KANSAS CITY, Mo. — While more than 4.2 million Americans have already received their first doses of the COVID-19 vaccine, millions more are waiting.
Scammers are using the uncertainty to prey on people desperate to gain access.
The FBI, the Department of Health and Human Services and the Centers for Medicare & Medicaid Services have already received complaints of fraudsters trying to steal personal information and money from victims.
The agencies said red flags of these schemes include:
- Offers for early access to a vaccine by paying a deposit or fee
- Requests to pay out of pocket to obtain the vaccine or a spot on a waiting list
- Unsolicited calls and emails from someone claiming to be from a medical office, insurance company or vaccine center. The scammer may ask for personal or medical information to determine eligibility for the vaccine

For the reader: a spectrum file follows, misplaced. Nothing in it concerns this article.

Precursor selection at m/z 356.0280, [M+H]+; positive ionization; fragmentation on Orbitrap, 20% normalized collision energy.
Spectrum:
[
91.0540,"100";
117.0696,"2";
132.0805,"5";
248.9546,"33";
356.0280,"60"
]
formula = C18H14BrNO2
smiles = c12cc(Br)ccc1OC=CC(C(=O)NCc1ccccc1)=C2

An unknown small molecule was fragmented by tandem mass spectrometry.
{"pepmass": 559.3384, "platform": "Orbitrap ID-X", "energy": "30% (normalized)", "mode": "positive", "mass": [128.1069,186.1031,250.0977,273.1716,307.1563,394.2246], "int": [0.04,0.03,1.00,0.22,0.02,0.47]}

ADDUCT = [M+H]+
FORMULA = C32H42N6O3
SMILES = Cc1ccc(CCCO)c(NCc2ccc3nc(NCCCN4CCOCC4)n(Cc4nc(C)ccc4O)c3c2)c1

Experts warn of online ads promoting unapproved COVID-19 vaccines available for purchase.
"Middle ground is you get sterilized water, it doesn't work and you go out and risk transmission to others," Dr. Tim Mackey, associate professor of anesthesiology and global public health at UC San Diego, told KGTV.
Your credit card information and identity could also be stolen. Even worse, there could be serious health repercussions.
"You could get a product that is spoiled, a needle that is not sterile, and then you could get infected with another disease," Mackey said.
Keep in mind the vaccine roll-out will be slow at first, and vaccines will certainly not be available for purchase online.
The best place to find up-to-date information about the vaccine is through your state health department.
The Kansas Department of Health and Environment posts a weekly update on its website.
Meanwhile, the Missouri Department of Health and Senior Services has an entire website devoted to the topic.